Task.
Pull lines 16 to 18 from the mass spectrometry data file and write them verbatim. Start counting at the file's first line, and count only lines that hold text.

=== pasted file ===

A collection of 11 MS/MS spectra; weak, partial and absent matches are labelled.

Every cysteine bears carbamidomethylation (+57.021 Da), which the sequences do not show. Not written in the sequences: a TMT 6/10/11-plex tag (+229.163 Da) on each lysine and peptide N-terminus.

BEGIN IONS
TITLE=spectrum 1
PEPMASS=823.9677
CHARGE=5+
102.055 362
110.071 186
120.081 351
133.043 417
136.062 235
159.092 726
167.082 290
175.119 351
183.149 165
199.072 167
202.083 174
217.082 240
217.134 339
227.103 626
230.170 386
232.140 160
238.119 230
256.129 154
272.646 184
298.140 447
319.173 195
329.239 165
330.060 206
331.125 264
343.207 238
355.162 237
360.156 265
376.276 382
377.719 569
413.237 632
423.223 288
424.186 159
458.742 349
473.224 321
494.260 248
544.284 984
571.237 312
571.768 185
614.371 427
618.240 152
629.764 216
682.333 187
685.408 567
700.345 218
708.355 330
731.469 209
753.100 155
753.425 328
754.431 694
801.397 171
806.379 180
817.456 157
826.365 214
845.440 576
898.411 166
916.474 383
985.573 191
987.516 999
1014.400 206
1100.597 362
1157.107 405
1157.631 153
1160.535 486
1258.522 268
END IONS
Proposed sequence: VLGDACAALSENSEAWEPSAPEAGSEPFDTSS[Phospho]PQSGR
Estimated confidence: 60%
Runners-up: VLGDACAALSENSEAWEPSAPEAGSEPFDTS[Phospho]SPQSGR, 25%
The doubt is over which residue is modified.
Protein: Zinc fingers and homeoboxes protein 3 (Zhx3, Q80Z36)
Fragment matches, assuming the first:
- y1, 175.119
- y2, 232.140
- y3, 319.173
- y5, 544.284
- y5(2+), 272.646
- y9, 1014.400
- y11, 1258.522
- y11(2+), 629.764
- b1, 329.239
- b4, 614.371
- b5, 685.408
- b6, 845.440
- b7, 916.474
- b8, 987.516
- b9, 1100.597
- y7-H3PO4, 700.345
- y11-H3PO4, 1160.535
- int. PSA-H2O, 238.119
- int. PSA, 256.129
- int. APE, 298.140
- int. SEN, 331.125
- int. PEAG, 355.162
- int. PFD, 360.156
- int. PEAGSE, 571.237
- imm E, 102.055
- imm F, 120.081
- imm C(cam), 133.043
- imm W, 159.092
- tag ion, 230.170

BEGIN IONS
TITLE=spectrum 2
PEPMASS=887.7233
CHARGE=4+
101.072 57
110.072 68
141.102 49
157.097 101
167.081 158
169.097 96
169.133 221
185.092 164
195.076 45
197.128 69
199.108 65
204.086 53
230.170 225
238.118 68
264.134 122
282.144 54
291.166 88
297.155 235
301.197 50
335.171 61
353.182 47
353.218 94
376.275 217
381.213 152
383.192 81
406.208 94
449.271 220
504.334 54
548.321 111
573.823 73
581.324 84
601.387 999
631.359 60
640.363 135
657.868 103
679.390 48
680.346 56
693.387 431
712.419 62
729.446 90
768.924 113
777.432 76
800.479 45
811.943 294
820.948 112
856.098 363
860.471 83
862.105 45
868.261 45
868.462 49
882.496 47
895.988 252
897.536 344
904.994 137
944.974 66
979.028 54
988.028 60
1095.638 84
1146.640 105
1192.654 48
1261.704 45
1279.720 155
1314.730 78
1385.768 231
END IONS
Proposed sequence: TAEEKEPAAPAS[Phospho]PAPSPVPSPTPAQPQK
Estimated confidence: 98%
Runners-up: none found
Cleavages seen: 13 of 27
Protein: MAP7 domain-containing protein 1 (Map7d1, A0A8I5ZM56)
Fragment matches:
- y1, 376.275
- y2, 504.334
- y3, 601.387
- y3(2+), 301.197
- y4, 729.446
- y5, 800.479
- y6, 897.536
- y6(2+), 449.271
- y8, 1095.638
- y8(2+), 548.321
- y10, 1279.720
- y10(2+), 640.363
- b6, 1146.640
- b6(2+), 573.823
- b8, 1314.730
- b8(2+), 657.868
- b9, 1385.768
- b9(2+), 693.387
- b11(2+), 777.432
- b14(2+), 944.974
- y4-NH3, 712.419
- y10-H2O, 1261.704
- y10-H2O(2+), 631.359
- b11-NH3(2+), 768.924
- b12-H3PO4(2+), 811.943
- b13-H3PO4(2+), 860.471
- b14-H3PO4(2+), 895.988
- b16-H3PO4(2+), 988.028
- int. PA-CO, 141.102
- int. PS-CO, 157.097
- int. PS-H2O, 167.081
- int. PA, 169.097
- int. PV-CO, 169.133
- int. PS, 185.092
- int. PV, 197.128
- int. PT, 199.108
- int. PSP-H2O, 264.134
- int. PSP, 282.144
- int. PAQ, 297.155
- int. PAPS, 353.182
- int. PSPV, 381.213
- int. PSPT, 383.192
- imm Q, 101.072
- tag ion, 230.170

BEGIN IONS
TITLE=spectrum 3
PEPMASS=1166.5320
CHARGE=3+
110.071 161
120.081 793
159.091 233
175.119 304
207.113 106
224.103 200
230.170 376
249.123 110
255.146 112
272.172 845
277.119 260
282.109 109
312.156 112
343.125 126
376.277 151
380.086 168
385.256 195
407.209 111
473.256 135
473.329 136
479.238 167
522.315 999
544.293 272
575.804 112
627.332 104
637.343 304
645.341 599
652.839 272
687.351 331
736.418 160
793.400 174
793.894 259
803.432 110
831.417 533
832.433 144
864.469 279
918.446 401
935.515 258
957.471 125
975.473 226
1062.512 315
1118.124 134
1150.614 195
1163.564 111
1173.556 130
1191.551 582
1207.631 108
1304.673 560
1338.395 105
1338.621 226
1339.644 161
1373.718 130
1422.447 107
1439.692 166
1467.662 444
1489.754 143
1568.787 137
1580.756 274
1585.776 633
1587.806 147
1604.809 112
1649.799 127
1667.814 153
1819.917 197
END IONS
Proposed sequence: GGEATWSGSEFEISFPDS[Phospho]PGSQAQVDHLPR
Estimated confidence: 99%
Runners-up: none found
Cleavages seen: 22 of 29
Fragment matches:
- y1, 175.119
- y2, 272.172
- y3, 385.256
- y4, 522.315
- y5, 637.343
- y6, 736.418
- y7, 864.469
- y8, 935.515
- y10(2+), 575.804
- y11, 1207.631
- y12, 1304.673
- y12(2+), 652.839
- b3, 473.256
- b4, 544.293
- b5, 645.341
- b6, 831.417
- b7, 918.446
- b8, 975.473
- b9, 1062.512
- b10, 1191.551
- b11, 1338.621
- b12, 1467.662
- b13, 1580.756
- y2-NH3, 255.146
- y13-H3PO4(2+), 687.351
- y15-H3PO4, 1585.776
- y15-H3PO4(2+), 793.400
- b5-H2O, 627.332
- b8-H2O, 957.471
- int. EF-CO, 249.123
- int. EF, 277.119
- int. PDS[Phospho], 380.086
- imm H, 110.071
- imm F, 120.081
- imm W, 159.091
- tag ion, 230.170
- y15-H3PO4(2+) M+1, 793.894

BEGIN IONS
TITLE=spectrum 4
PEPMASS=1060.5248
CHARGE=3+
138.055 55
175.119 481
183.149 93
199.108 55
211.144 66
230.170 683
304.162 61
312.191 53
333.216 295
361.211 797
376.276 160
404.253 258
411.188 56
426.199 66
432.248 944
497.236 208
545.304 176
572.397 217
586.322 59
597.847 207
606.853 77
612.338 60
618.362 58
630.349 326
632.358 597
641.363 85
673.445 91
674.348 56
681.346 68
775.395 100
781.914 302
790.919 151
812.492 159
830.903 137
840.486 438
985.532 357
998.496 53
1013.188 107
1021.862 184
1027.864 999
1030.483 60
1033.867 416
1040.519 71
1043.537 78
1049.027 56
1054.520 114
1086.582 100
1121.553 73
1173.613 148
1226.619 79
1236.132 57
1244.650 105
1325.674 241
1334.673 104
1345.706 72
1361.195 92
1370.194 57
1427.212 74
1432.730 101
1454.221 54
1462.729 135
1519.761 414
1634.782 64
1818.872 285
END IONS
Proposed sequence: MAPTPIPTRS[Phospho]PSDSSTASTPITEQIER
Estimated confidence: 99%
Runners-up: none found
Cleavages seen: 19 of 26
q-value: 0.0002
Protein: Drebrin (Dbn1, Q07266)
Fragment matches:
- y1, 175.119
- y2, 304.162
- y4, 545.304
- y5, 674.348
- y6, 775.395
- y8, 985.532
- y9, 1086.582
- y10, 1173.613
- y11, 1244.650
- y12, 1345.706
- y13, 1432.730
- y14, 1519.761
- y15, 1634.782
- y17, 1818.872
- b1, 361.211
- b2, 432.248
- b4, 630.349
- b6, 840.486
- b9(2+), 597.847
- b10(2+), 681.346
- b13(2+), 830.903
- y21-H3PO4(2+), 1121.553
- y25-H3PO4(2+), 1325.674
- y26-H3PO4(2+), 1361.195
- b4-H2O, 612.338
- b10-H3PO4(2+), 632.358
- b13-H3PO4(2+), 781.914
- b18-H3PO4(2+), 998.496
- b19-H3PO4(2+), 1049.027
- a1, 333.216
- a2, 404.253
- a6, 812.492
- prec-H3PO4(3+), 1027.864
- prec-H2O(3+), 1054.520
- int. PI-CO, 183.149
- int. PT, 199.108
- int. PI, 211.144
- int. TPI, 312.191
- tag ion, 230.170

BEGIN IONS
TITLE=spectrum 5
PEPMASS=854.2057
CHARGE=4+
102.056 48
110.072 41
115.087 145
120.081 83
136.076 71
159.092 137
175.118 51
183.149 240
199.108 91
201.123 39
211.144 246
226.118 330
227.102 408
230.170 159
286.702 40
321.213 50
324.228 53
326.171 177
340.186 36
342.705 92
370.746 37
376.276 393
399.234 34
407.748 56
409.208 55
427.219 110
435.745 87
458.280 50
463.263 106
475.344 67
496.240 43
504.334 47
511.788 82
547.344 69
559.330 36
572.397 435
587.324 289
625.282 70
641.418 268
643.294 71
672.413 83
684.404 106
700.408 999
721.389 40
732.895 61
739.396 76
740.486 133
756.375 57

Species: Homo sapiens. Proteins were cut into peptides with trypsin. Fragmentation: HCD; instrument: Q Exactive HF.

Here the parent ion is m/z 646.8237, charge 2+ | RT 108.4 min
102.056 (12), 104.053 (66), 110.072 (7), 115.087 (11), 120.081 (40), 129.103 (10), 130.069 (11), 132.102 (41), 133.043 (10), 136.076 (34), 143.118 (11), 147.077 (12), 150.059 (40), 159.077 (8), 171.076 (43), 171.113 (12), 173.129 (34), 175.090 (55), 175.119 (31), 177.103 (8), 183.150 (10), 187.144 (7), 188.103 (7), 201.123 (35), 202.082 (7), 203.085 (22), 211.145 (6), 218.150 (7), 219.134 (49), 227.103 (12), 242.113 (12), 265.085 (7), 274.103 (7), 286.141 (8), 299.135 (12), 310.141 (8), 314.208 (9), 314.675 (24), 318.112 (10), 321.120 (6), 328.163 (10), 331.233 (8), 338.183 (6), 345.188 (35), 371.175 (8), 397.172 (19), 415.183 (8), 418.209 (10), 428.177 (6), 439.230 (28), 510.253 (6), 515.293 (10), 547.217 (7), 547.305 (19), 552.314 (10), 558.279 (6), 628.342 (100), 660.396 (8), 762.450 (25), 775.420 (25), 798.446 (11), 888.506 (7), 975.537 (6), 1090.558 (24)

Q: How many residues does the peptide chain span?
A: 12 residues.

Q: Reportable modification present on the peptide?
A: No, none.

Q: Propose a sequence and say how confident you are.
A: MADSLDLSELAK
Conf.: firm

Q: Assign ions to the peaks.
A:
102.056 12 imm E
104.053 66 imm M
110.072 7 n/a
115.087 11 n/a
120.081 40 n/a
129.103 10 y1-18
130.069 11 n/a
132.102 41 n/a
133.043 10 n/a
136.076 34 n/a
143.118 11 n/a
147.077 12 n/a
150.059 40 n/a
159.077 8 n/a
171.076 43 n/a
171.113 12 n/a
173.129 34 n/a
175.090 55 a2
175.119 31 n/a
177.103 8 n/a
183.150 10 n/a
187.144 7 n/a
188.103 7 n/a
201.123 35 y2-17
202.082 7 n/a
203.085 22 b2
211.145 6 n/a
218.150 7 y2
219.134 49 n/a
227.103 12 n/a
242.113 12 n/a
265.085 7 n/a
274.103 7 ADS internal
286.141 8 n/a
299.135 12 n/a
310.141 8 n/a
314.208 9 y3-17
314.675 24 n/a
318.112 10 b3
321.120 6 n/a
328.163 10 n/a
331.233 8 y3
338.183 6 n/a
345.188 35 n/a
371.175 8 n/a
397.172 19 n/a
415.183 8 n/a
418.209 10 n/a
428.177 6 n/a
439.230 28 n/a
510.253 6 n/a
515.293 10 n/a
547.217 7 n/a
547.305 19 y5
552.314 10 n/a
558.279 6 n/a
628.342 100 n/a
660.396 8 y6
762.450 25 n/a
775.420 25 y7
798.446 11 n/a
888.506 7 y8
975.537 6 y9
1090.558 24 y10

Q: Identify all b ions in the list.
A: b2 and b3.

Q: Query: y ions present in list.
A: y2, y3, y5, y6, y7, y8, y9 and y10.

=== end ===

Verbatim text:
199.072 167
202.083 174
217.082 240